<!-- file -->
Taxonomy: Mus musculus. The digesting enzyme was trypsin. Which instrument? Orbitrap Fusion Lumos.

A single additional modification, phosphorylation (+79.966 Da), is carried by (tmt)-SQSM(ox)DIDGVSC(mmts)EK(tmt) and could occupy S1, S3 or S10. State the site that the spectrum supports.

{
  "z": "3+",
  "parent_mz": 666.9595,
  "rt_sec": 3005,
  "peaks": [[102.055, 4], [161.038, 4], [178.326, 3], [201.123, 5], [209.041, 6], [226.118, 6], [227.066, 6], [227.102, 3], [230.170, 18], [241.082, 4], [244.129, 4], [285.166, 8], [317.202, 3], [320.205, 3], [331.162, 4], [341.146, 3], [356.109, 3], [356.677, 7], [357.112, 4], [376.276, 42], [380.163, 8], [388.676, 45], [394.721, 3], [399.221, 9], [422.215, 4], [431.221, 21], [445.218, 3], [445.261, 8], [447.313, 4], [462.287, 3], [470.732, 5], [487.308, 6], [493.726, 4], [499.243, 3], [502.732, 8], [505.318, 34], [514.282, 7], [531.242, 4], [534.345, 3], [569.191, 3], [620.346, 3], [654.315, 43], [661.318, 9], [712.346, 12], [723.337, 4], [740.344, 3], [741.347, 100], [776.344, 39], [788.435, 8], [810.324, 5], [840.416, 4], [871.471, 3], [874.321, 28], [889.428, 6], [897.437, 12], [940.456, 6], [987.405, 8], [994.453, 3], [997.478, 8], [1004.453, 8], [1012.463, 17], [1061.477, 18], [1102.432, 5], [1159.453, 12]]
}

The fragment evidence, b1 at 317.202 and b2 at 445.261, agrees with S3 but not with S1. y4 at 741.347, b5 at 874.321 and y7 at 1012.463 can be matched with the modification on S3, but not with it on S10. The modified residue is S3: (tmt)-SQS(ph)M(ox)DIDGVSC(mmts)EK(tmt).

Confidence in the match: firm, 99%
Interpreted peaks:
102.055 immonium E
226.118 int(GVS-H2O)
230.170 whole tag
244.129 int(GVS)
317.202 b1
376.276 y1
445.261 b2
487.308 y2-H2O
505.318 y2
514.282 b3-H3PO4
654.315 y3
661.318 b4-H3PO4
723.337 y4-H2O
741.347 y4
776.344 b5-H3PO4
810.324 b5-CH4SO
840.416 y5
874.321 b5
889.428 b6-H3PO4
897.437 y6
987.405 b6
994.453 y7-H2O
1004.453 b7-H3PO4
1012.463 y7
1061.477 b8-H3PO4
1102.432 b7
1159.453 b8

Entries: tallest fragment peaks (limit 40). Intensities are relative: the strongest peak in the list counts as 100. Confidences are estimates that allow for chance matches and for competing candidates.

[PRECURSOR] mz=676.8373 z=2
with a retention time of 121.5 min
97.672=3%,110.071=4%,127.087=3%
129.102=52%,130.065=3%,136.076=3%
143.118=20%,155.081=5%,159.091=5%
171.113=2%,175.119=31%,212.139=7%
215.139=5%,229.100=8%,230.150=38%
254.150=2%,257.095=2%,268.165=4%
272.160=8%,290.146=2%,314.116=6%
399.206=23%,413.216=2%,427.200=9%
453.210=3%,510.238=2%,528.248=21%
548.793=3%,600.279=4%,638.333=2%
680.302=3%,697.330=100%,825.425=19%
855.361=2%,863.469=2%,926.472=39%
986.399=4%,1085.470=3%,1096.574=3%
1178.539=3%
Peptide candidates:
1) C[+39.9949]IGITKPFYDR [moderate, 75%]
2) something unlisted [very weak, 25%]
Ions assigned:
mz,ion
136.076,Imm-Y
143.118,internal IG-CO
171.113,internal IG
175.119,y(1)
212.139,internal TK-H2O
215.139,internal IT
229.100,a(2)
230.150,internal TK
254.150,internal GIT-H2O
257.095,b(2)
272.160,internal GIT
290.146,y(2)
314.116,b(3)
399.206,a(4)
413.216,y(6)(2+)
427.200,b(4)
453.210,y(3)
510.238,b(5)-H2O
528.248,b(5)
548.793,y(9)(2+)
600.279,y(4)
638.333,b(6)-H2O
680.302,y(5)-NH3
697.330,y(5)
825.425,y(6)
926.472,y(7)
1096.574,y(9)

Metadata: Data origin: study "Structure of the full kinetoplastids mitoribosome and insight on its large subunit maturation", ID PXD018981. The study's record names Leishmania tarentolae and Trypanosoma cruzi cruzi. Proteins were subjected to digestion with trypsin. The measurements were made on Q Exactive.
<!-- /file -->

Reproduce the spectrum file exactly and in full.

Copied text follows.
Taxonomy: Mus musculus. The digesting enzyme was trypsin. Which instrument? Orbitrap Fusion Lumos.

A single additional modification, phosphorylation (+79.966 Da), is carried by (tmt)-SQSM(ox)DIDGVSC(mmts)EK(tmt) and could occupy S1, S3 or S10. State the site that the spectrum supports.

{
  "z": "3+",
  "parent_mz": 666.9595,
  "rt_sec": 3005,
  "peaks": [[102.055, 4], [161.038, 4], [178.326, 3], [201.123, 5], [209.041, 6], [226.118, 6], [227.066, 6], [227.102, 3], [230.170, 18], [241.082, 4], [244.129, 4], [285.166, 8], [317.202, 3], [320.205, 3], [331.162, 4], [341.146, 3], [356.109, 3], [356.677, 7], [357.112, 4], [376.276, 42], [380.163, 8], [388.676, 45], [394.721, 3], [399.221, 9], [422.215, 4], [431.221, 21], [445.218, 3], [445.261, 8], [447.313, 4], [462.287, 3], [470.732, 5], [487.308, 6], [493.726, 4], [499.243, 3], [502.732, 8], [505.318, 34], [514.282, 7], [531.242, 4], [534.345, 3], [569.191, 3], [620.346, 3], [654.315, 43], [661.318, 9], [712.346, 12], [723.337, 4], [740.344, 3], [741.347, 100], [776.344, 39], [788.435, 8], [810.324, 5], [840.416, 4], [871.471, 3], [874.321, 28], [889.428, 6], [897.437, 12], [940.456, 6], [987.405, 8], [994.453, 3], [997.478, 8], [1004.453, 8], [1012.463, 17], [1061.477, 18], [1102.432, 5], [1159.453, 12]]
}

The fragment evidence, b1 at 317.202 and b2 at 445.261, agrees with S3 but not with S1. y4 at 741.347, b5 at 874.321 and y7 at 1012.463 can be matched with the modification on S3, but not with it on S10. The modified residue is S3: (tmt)-SQS(ph)M(ox)DIDGVSC(mmts)EK(tmt).

Confidence in the match: firm, 99%
Interpreted peaks:
102.055 immonium E
226.118 int(GVS-H2O)
230.170 whole tag
244.129 int(GVS)
317.202 b1
376.276 y1
445.261 b2
487.308 y2-H2O
505.318 y2
514.282 b3-H3PO4
654.315 y3
661.318 b4-H3PO4
723.337 y4-H2O
741.347 y4
776.344 b5-H3PO4
810.324 b5-CH4SO
840.416 y5
874.321 b5
889.428 b6-H3PO4
897.437 y6
987.405 b6
994.453 y7-H2O
1004.453 b7-H3PO4
1012.463 y7
1061.477 b8-H3PO4
1102.432 b7
1159.453 b8

Entries: tallest fragment peaks (limit 40). Intensities are relative: the strongest peak in the list counts as 100. Confidences are estimates that allow for chance matches and for competing candidates.

[PRECURSOR] mz=676.8373 z=2
with a retention time of 121.5 min
97.672=3%,110.071=4%,127.087=3%
129.102=52%,130.065=3%,136.076=3%
143.118=20%,155.081=5%,159.091=5%
171.113=2%,175.119=31%,212.139=7%
215.139=5%,229.100=8%,230.150=38%
254.150=2%,257.095=2%,268.165=4%
272.160=8%,290.146=2%,314.116=6%
399.206=23%,413.216=2%,427.200=9%
453.210=3%,510.238=2%,528.248=21%
548.793=3%,600.279=4%,638.333=2%
680.302=3%,697.330=100%,825.425=19%
855.361=2%,863.469=2%,926.472=39%
986.399=4%,1085.470=3%,1096.574=3%
1178.539=3%
Peptide candidates:
1) C[+39.9949]IGITKPFYDR [moderate, 75%]
2) something unlisted [very weak, 25%]
Ions assigned:
mz,ion
136.076,Imm-Y
143.118,internal IG-CO
171.113,internal IG
175.119,y(1)
212.139,internal TK-H2O
215.139,internal IT
229.100,a(2)
230.150,internal TK
254.150,internal GIT-H2O
257.095,b(2)
272.160,internal GIT
290.146,y(2)
314.116,b(3)
399.206,a(4)
413.216,y(6)(2+)
427.200,b(4)
453.210,y(3)
510.238,b(5)-H2O
528.248,b(5)
548.793,y(9)(2+)
600.279,y(4)
638.333,b(6)-H2O
680.302,y(5)-NH3
697.330,y(5)
825.425,y(6)
926.472,y(7)
1096.574,y(9)

Metadata: Data origin: study "Structure of the full kinetoplastids mitoribosome and insight on its large subunit maturation", ID PXD018981. The study's record names Leishmania tarentolae and Trypanosoma cruzi cruzi. Proteins were subjected to digestion with trypsin. The measurements were made on Q Exactive.